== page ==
Created October 18, 2007; and Revised April 10, 2013.
Copyright 1998-2013 by John W. Allen.



Psilocybe ovoideocystidiata Guzmán, Gaines and Ramírez-Gullién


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Psilocybe ovoideocystidiata Guzmán, Gaines and Ramírez-Gullién.
Photo: Photo: Courtesy of Shroomy Dan.




 

Cap: (10-) 15-25 (-45) mm diam, convex to subumbonate, lubricous to subviscid, glabrous, translucent-striate at the margin, hygrophanous, orangish-brown to yellowish-brown, sometimes becoming pallid white when dry and with age.

Gills: Subadnate, brownish pale to dark brownish-niolaceous, unifrom in color.

Stem: (15-) 25-60 (-90) X (1-) 2-5 (-7) mm, smooth above to floccose-scaly below, cylindrical, equal, womewhat bulbous, base sometimes hypogeous, whitish, with irregular pale ochre or violaceous tones below or pale reddish-brown above. Hollow, with white mycellium at the base. Annulus membraneous, white evanescent and context is whitish to ochrerous pale, bluing, odor farinaceous.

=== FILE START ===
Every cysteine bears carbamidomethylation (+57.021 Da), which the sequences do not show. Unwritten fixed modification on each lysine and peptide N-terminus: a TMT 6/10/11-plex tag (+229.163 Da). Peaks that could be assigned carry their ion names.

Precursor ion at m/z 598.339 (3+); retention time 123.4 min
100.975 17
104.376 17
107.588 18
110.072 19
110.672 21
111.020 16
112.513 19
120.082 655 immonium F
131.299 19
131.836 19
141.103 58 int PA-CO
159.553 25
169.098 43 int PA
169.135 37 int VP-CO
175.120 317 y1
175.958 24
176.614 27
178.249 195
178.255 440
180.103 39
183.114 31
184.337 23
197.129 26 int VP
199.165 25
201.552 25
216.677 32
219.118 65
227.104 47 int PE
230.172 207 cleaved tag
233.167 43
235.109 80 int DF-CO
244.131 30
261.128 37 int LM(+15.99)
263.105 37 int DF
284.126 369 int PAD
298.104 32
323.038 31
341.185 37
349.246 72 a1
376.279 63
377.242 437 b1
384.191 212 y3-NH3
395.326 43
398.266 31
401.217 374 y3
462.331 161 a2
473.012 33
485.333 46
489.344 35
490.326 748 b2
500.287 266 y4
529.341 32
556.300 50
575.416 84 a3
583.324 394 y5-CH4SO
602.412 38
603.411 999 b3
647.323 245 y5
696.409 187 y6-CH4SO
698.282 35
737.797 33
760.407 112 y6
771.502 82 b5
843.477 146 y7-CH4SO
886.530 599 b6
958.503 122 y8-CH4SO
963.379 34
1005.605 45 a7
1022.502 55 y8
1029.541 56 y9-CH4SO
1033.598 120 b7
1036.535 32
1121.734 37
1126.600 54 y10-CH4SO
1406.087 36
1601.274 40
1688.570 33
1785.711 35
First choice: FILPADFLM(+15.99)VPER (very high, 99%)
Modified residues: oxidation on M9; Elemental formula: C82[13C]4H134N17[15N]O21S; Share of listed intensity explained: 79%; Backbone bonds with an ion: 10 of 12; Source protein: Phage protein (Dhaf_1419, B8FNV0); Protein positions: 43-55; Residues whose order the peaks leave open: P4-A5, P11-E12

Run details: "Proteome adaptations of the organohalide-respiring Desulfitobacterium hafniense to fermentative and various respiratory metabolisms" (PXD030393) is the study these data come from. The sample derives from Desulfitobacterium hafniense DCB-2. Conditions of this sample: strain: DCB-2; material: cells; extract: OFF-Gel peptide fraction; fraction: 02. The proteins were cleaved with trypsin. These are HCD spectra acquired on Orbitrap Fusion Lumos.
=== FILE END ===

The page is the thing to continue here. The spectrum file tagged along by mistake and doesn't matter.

Spores: (7-) 8-9 (-12) X (5.5) 6-7 (-8.5)µ. Rhomboid or subrhomboid in face view, thick-walled.

Sporeprint: Violaceous dark.

Habitat: Gregarious on wood or wood debris, in trails or places with herbaceous plants in deciduous forest. Allong streams and riverbanks and in flooded plains areas.

Distribution: When Guzmán et al. wrote the paper, they were only aware of its occurrence in Pennsylvania. Presently it has since been collected in West Virginia and Ohio.

Season: Spring to Summer (mid April to late April through August-September.

Dosage: Probably very similar to P. cyanescens but maybe a little less potent.

Comment:Psilocybe ovoideocystidiata is described as a new bluing species from Pennsylvania, U.S.A. It belongs to section Stuntzii Guzmán of genus Psilocybe for it's subrhomboid, thick-walled spores and its caerulescent basidioma with annulus. It is macroscopically very similar to Psilocybe caerulipes, a species that shares a similar habitat in sandy soils along streams and riverbanks on the east coast of the United States west to Michigan in the northern part of America. Only recently it has now been reported all along the West Coast of America. As much as ten miles inland from the Pacific Coast. Common in Washington, Oregon and the Bay Area of San Francisco, California. Some recent DNA studies show that several herbarium collections of Psilocybe stuntzii were in fact Psilocybe ovoideocystidiata and the species also appears to be common in Southern regions of British Colombia, Canada (Borovicka, Rockefeller and Peter G. Werner, 2012).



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